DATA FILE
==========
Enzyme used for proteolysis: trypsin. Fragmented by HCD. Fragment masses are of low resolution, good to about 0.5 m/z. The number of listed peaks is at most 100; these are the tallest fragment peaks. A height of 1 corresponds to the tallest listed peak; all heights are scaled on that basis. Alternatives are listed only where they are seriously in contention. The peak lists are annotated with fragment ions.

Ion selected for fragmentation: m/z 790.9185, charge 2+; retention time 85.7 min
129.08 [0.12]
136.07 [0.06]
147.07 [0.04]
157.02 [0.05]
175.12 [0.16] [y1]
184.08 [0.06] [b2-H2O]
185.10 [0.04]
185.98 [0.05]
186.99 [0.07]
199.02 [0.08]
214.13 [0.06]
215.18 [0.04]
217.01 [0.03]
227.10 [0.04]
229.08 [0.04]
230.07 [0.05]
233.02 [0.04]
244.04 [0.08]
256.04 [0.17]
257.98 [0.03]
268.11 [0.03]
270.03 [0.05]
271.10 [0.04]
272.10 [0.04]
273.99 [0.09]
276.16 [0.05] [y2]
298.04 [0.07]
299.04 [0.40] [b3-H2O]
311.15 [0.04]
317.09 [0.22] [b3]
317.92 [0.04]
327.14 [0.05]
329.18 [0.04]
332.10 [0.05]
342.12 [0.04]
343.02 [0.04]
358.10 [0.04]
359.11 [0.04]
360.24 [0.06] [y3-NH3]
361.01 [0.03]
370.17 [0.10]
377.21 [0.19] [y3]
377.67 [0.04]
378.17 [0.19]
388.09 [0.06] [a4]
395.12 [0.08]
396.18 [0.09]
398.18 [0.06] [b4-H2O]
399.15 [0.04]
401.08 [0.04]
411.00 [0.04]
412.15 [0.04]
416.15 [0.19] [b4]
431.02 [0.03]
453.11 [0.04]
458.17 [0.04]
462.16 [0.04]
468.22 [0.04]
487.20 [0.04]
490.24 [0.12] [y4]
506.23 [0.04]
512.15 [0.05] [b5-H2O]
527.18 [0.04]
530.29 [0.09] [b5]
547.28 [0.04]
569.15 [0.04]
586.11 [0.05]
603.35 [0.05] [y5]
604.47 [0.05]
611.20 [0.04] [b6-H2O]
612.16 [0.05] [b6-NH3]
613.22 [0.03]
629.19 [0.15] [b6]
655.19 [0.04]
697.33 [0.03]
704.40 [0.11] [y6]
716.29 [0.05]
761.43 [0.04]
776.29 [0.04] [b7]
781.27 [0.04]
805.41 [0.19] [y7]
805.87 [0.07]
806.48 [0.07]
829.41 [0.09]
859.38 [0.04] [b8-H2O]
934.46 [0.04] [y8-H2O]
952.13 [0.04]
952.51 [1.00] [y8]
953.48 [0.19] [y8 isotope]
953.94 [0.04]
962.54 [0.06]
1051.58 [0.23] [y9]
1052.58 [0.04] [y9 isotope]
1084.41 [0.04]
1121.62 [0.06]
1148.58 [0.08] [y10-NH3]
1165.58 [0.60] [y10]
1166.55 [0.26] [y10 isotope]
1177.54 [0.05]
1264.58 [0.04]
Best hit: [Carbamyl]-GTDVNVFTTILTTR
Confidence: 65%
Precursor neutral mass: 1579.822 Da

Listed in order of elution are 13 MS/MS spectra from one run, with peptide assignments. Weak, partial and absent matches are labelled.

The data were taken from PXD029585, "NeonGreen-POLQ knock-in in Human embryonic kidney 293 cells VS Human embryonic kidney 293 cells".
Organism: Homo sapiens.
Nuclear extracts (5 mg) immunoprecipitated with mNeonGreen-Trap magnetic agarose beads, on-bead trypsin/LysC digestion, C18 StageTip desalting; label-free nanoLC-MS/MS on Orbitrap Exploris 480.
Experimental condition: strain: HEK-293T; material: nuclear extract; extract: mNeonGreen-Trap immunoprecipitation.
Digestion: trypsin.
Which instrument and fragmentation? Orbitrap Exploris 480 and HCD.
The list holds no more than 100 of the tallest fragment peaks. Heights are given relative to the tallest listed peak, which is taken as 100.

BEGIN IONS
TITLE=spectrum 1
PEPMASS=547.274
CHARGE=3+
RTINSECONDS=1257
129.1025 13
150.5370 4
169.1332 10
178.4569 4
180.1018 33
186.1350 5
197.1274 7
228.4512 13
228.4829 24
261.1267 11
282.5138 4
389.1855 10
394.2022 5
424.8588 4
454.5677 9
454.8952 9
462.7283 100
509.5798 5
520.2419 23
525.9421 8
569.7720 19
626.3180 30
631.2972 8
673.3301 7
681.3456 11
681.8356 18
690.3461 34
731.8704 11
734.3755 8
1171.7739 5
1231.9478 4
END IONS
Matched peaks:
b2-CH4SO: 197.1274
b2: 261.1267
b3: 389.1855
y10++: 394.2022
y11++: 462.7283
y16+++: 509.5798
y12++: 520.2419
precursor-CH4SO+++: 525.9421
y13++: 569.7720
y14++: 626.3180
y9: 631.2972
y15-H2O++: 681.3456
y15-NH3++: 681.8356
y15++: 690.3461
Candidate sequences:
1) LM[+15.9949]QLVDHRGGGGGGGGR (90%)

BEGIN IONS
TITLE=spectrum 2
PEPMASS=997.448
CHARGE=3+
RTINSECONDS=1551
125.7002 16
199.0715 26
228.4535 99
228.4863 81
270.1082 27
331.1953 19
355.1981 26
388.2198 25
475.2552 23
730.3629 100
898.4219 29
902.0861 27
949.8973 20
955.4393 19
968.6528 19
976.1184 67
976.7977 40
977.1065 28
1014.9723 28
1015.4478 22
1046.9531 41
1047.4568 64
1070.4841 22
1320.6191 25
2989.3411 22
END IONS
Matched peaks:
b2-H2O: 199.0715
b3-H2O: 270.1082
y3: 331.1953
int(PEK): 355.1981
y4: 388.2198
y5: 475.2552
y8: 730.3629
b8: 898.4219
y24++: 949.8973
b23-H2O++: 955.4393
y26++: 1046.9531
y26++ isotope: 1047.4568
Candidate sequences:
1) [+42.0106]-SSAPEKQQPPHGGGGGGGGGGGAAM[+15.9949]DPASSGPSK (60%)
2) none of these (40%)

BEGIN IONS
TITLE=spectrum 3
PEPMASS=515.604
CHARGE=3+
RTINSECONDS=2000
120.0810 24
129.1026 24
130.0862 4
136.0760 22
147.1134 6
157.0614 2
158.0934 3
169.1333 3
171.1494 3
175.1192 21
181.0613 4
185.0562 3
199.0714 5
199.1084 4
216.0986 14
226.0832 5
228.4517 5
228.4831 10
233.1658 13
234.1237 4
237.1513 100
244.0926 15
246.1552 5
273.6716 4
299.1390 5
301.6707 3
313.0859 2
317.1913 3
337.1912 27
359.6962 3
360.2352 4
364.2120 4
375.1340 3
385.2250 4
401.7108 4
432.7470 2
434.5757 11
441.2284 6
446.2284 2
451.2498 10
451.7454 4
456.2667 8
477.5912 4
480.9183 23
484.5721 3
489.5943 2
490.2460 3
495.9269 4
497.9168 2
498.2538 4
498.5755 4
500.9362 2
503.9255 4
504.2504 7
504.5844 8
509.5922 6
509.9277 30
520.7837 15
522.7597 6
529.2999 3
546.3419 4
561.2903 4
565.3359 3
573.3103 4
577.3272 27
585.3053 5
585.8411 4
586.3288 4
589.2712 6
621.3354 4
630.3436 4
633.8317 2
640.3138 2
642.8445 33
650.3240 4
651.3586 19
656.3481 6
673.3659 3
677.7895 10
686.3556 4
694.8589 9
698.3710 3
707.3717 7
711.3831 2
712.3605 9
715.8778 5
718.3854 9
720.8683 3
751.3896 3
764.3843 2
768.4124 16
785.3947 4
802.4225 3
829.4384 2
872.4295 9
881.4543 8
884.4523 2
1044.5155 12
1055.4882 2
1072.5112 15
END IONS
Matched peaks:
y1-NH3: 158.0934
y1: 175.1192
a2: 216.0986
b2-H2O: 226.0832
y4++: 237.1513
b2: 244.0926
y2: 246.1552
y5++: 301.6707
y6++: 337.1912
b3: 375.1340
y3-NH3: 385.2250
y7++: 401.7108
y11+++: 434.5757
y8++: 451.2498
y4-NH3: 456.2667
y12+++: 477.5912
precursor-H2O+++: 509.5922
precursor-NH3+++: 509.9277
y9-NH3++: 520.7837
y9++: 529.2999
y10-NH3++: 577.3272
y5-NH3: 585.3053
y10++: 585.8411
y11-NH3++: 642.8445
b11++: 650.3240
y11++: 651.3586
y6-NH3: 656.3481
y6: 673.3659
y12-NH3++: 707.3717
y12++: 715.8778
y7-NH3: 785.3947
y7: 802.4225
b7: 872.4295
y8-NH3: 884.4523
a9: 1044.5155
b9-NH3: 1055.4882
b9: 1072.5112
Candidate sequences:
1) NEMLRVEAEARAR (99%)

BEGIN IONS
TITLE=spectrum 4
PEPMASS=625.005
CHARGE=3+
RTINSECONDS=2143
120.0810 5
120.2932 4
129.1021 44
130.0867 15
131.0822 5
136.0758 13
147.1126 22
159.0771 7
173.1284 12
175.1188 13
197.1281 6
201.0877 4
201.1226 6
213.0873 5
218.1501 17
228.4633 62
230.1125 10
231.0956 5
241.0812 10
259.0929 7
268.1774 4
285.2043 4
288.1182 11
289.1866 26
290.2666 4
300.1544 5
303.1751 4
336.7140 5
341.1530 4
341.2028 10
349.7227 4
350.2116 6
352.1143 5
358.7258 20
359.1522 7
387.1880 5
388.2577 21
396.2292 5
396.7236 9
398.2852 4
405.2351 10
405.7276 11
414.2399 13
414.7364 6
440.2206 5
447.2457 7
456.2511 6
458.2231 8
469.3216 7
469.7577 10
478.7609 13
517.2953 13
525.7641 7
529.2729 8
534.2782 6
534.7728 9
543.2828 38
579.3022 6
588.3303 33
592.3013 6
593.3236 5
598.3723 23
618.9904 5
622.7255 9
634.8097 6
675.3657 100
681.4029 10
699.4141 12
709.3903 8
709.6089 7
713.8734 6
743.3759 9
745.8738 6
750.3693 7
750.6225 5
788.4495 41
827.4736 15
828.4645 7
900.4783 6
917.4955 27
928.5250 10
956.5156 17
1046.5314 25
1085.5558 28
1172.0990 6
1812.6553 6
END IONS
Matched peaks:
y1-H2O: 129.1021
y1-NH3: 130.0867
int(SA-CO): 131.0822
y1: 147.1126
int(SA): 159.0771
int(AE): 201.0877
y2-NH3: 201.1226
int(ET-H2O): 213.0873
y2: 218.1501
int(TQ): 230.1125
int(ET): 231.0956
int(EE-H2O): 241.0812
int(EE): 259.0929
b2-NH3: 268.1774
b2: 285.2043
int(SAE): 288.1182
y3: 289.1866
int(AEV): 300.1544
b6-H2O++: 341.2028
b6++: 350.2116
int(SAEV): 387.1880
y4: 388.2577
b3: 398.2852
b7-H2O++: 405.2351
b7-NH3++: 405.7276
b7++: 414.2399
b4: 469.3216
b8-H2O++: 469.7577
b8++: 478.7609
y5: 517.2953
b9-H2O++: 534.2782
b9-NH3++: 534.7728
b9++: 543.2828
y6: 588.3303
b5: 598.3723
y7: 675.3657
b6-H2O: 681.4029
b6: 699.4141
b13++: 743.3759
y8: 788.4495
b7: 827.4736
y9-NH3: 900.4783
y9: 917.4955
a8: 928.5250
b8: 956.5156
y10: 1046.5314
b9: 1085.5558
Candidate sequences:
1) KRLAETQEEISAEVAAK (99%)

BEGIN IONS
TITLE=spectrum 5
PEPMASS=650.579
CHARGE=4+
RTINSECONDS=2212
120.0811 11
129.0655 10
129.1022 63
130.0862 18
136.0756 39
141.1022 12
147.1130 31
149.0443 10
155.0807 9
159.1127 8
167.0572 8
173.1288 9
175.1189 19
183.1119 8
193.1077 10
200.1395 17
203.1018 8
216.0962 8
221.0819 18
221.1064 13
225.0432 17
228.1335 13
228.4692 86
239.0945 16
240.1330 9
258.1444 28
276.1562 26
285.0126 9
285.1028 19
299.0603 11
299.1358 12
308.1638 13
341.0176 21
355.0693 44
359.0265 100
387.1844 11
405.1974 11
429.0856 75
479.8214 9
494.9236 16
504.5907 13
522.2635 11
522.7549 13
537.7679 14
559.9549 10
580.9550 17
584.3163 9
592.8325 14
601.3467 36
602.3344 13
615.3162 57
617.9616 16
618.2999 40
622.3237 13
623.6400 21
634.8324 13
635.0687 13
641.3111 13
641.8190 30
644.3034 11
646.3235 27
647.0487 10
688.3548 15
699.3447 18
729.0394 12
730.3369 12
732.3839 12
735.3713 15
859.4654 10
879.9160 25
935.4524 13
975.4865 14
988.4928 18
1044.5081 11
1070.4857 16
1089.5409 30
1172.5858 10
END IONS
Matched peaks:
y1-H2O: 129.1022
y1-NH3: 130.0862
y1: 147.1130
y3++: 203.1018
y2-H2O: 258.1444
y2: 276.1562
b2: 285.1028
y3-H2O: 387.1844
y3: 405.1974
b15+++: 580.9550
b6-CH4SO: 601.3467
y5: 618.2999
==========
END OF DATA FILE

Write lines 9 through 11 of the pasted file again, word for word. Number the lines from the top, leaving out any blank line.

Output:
185.10 [0.04]
185.98 [0.05]
186.99 [0.07]